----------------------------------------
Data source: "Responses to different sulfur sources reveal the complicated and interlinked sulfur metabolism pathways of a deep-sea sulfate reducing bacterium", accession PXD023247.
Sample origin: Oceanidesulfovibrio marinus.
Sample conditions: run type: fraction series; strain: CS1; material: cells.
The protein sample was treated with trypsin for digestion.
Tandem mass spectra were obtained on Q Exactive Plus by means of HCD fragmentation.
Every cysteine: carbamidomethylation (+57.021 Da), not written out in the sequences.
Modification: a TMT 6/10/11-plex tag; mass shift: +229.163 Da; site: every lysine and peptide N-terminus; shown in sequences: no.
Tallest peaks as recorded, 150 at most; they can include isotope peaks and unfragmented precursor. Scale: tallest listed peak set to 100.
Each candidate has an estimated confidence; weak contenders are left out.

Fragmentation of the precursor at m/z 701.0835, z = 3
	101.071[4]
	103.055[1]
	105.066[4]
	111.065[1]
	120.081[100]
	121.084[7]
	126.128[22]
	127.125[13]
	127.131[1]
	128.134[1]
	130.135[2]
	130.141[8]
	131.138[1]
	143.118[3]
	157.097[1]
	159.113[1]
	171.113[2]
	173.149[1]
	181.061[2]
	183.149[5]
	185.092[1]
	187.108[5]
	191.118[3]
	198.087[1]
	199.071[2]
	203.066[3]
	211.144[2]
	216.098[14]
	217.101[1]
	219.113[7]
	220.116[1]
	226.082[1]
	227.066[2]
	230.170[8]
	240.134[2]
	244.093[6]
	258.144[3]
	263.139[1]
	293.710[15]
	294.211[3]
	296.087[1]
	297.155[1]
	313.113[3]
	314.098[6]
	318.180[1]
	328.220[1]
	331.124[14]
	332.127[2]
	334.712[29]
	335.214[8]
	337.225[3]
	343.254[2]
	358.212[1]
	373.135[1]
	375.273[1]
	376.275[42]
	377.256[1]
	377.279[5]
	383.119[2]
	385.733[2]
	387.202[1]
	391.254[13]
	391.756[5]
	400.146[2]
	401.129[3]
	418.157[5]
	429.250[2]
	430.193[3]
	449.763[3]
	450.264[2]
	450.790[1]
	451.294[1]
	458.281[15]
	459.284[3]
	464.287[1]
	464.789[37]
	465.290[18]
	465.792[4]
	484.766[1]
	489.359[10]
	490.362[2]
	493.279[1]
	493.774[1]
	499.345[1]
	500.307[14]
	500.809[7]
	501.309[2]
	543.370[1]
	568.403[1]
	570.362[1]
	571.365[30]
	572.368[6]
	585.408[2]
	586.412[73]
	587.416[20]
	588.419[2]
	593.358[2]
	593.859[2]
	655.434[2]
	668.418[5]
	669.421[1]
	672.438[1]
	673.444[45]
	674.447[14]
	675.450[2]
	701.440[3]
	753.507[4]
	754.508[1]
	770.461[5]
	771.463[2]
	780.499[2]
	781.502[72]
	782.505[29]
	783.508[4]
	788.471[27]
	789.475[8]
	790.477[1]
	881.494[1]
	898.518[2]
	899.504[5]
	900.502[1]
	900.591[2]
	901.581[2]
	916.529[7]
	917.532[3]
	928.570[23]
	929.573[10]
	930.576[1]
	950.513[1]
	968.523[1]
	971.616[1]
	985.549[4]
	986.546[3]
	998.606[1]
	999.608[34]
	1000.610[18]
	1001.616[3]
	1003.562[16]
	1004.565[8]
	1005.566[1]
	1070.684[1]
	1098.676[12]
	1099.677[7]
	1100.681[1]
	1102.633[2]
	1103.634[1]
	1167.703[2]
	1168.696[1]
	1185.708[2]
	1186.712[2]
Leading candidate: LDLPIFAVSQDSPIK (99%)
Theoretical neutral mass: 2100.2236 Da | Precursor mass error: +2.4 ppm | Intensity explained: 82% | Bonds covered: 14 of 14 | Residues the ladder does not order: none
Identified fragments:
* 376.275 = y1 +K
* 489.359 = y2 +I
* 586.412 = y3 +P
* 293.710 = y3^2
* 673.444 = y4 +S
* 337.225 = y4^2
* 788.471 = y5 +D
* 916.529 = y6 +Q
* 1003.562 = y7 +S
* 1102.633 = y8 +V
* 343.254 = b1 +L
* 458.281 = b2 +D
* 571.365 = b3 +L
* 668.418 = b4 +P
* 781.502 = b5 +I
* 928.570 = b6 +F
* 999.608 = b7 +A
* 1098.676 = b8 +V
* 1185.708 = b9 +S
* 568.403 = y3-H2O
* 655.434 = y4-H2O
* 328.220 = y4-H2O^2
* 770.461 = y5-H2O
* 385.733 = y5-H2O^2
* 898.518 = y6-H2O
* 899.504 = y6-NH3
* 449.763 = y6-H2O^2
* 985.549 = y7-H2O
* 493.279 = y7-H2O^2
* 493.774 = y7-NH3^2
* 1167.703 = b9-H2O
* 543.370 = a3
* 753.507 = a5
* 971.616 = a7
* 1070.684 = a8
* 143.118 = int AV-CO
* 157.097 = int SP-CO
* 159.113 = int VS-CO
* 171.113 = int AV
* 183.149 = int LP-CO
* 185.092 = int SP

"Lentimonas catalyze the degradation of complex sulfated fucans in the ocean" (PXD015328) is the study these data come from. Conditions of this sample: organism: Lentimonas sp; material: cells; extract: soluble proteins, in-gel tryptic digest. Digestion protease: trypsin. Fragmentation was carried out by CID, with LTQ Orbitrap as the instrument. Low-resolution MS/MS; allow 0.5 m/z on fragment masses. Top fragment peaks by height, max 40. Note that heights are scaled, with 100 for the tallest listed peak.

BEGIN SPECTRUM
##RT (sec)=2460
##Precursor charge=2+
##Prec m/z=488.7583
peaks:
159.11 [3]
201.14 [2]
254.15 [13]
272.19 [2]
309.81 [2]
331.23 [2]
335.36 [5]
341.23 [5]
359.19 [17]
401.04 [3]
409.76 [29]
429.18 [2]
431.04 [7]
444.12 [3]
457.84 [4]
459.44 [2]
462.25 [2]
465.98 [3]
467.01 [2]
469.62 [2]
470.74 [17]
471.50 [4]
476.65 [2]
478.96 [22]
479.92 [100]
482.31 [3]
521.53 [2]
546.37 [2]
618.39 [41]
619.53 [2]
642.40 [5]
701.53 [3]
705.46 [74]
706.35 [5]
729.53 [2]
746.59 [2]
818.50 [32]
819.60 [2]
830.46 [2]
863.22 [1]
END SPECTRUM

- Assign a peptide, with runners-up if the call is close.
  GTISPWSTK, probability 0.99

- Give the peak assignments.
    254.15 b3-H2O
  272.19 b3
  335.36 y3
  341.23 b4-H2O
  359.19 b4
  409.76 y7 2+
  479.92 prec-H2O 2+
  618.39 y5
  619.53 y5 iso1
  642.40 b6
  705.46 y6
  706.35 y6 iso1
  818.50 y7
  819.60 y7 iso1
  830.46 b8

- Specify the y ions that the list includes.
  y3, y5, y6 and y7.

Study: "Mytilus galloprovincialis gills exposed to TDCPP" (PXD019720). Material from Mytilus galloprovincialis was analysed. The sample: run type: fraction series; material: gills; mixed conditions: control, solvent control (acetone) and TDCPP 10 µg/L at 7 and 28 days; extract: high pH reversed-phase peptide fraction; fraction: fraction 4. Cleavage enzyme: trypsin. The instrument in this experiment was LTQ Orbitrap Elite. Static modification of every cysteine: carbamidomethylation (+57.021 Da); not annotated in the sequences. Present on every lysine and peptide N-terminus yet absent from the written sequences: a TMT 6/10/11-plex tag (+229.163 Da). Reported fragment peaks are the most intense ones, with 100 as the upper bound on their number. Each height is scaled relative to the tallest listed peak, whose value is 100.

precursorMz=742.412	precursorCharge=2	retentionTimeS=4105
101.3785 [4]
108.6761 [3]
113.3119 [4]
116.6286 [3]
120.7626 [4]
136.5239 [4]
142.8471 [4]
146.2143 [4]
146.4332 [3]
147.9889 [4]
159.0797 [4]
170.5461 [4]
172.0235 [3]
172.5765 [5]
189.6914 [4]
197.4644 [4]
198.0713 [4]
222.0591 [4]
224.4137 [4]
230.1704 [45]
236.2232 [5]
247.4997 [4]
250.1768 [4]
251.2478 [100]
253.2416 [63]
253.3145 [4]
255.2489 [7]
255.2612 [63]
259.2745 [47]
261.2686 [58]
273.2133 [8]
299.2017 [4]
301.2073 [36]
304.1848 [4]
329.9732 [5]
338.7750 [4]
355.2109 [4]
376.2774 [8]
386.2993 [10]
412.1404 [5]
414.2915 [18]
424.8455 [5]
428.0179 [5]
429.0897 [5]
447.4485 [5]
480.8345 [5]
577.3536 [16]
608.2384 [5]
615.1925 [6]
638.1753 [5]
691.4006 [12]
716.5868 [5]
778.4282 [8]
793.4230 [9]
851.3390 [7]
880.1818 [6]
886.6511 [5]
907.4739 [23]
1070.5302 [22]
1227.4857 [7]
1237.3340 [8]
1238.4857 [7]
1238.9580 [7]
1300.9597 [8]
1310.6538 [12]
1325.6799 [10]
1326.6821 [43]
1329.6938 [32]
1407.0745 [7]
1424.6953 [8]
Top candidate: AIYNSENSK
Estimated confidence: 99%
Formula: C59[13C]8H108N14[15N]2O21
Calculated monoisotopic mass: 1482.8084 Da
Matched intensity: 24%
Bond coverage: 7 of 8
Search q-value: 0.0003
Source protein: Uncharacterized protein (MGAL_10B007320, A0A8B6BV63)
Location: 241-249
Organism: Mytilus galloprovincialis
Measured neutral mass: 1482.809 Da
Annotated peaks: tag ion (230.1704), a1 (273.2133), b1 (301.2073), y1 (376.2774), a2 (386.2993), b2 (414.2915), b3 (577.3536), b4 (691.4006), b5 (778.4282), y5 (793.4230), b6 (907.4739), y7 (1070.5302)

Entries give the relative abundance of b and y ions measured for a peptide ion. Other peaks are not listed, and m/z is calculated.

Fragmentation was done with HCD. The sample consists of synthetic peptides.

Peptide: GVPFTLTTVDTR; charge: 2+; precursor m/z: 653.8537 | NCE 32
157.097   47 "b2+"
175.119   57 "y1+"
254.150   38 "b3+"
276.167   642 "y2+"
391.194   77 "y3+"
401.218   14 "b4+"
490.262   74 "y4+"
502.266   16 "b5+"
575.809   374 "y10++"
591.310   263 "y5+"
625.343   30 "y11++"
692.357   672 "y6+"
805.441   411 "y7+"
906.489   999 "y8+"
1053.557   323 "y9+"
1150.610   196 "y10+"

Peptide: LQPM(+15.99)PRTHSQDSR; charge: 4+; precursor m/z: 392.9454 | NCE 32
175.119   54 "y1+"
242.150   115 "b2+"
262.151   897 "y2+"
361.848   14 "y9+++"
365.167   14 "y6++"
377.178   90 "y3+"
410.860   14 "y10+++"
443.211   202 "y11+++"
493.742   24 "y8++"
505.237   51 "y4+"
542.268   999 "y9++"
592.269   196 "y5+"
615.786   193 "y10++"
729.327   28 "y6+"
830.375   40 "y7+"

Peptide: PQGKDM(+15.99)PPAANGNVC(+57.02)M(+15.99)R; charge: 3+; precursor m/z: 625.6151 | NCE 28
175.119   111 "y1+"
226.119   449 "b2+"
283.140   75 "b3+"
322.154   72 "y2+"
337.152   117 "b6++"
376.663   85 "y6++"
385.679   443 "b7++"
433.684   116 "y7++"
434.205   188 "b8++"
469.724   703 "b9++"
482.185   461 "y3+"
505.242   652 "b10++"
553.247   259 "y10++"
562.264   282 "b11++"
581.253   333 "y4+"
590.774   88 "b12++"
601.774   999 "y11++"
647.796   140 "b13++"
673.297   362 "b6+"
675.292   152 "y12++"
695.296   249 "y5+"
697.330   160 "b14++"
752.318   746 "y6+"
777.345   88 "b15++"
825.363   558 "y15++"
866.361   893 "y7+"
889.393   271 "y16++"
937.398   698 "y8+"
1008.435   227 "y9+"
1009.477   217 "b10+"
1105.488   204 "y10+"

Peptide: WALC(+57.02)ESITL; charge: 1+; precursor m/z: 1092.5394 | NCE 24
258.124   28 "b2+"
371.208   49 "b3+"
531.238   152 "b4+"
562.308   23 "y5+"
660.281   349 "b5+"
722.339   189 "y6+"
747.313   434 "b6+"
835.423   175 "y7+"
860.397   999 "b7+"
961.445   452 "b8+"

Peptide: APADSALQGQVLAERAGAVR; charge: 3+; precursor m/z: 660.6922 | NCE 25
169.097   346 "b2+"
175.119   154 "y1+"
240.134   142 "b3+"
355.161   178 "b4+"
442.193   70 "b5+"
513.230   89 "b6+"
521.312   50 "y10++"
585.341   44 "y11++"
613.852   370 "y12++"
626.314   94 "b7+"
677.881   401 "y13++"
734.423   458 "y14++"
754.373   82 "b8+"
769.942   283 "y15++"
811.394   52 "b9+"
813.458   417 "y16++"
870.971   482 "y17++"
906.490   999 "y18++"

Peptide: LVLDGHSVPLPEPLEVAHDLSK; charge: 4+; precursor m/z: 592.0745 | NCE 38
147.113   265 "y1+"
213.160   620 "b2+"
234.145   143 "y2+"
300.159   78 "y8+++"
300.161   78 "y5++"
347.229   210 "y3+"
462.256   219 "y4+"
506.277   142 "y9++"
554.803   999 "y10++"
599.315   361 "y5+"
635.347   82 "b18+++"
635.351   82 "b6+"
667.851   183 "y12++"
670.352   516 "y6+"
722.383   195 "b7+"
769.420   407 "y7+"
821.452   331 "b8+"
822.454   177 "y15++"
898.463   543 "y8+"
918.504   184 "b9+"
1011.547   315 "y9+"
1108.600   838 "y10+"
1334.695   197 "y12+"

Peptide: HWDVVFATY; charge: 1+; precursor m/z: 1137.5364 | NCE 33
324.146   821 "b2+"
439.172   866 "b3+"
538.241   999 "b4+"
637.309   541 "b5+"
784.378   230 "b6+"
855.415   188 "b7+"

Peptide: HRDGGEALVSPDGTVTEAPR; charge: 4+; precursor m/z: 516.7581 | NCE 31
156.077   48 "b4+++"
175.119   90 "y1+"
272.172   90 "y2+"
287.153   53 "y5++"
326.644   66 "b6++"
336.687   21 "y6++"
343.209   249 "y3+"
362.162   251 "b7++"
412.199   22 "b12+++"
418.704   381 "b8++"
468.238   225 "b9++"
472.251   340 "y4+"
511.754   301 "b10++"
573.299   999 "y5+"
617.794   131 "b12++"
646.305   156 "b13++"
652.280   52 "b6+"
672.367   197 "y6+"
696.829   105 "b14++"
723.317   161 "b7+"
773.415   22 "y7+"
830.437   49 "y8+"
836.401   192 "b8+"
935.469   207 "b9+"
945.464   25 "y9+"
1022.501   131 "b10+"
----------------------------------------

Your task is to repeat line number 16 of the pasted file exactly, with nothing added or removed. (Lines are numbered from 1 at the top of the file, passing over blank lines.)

	121.084[7]